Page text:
“How was it that a man could not walk onto his own property, visit the grave of his wife, eat the fruits of forty generations of his ancestors’ toil, without mortal consequence?”
― Susan Abulhawa (Palestinian-American witer and political commentator)
Apparently UK’s The Sunday Times published an anti-Israel cartoon on Holocaust day. The cartoon seems to depict Israel’s prime minister, Benjamim Netanyahu, paving a wall with blood, the blood of Palestinians.
The cartoon apeared in the paper on Sunday and was drawn by cartoonist Gerald Scarfe with a caption thet read “Israeli elections- will cementing peace continue?”
European Jewish Congress President, Dr. Moshe Kantor, stated that “This cartoon would be offensive at any time of the year, but to publish it on International Holocaust Remembrance Day is sickening and expresses a deeply troubling mindset. This insensitivity demands an immediate apology from both the cartoonist and the paper’s editors.”
The Holocaust was a terrible tradegy, it was. However, currently the Jews are doing to the Palestinians what was done to them. The Palestinians are experiencing their own Holocaust, therefore I do not find this cartoon to be offensive, not one bit.
In fact, rather than being offensive, this cartoon speaks the truth. It shows how Benjamin Netanyahu is a hypocrite. His people endured pain and suffering during World War 2 and now he is inflicting the same, if not worse, pain and suffering among millions of innocent Palestinians.
The only reason anyone would find this cartoon “offensive” is because it speaks the truth and they are denying the truth.
Let us not forget that the Palestinians are suffering just as the Jews did.
We learn about the Holocaust year after year in school, yet we never learn about the present day Holocaust occuring in Palestine.
It’s time for some change.
Health Minister director general instructs all gynecologists in Israel’s four health maintenance organizations not to inject women with long-acting contraceptive Depo-Provera if they do not understand ramifications of treatment.
A government official has for the first time acknowledged the practice of injecting women of Ethiopian origin with the long-acting contraceptive Depo-Provera.
Health Ministry Director General Prof. Ron Gamzu has instructed the four health maintenance organizations to stop the practice as a matter of course.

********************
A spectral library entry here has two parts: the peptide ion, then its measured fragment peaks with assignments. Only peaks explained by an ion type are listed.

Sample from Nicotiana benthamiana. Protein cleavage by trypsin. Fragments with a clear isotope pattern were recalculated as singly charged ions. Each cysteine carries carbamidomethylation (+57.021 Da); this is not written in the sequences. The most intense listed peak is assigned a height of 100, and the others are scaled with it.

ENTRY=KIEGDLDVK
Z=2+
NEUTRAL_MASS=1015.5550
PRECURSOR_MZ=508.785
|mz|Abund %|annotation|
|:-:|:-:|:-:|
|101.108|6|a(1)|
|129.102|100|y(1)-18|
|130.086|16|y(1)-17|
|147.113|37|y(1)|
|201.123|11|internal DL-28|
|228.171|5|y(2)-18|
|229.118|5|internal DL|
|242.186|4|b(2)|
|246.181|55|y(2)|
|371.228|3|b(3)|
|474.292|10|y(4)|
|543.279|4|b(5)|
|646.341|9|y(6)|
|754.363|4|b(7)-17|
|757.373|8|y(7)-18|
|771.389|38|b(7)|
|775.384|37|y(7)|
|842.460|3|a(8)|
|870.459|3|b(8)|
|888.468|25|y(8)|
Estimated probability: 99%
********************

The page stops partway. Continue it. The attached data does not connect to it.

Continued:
The ministry and other state agencies had previously denied knowledge or responsibility for the practice, which was first reported five years ago.
Gamzu’s letter instructs all gynecologists in the HMOs “not to renew prescriptions for Depo-Provera for women of Ethiopian origin if for any reason there is concern that they might not understand the ramifications of the treatment.”
He also instructed physicians to avail themselves of translators if need be.
Gamzu’s letter came in response to a letter from Sharona Eliahu-Chai of the Association of Civil Rights in Israel, representing several women’s rights and Ethiopian immigrants’ groups. The letter demanded the injections cease immediately and that an investigation be launched into the practice.
About six weeks ago, on an Educational Television program journalist Gal Gabbay revealed the results of interviews with 35 Ethiopian immigrants. The women’s testimony could help explain the almost 50-percent decline over the past 10 years in the birth rate of Israel’s Ethiopian community. According to the program, while the women were still in transit camps in Ethiopia they were sometimes intimidated or threatened into taking the injection. “They told us they are inoculations,” said one of the women interviewed. “They told us people who frequently give birth suffer. We took it every three months. We said we didn’t want to.”
At least five young unarmed people shot by soldiers despite rules permitting live fire only in extreme circumstances
At least five unarmed young Palestinians, including a 21-year-old woman, have been shot dead by Israeli soldiers in 13 days since the start of the year, prompting mounting concern about the unwarranted use of live fire. A sixth was killed on his 17th birthday last month, and a seventh death this month is disputed by the Israeli military.
The commander of the Israeli Defence Forces (IDF) in the West Bank, Brigadier-General Hagai Mordechai has ordered all commanders to reiterate to all soldiers the rules of engagement, a military spokesman told the Guardian.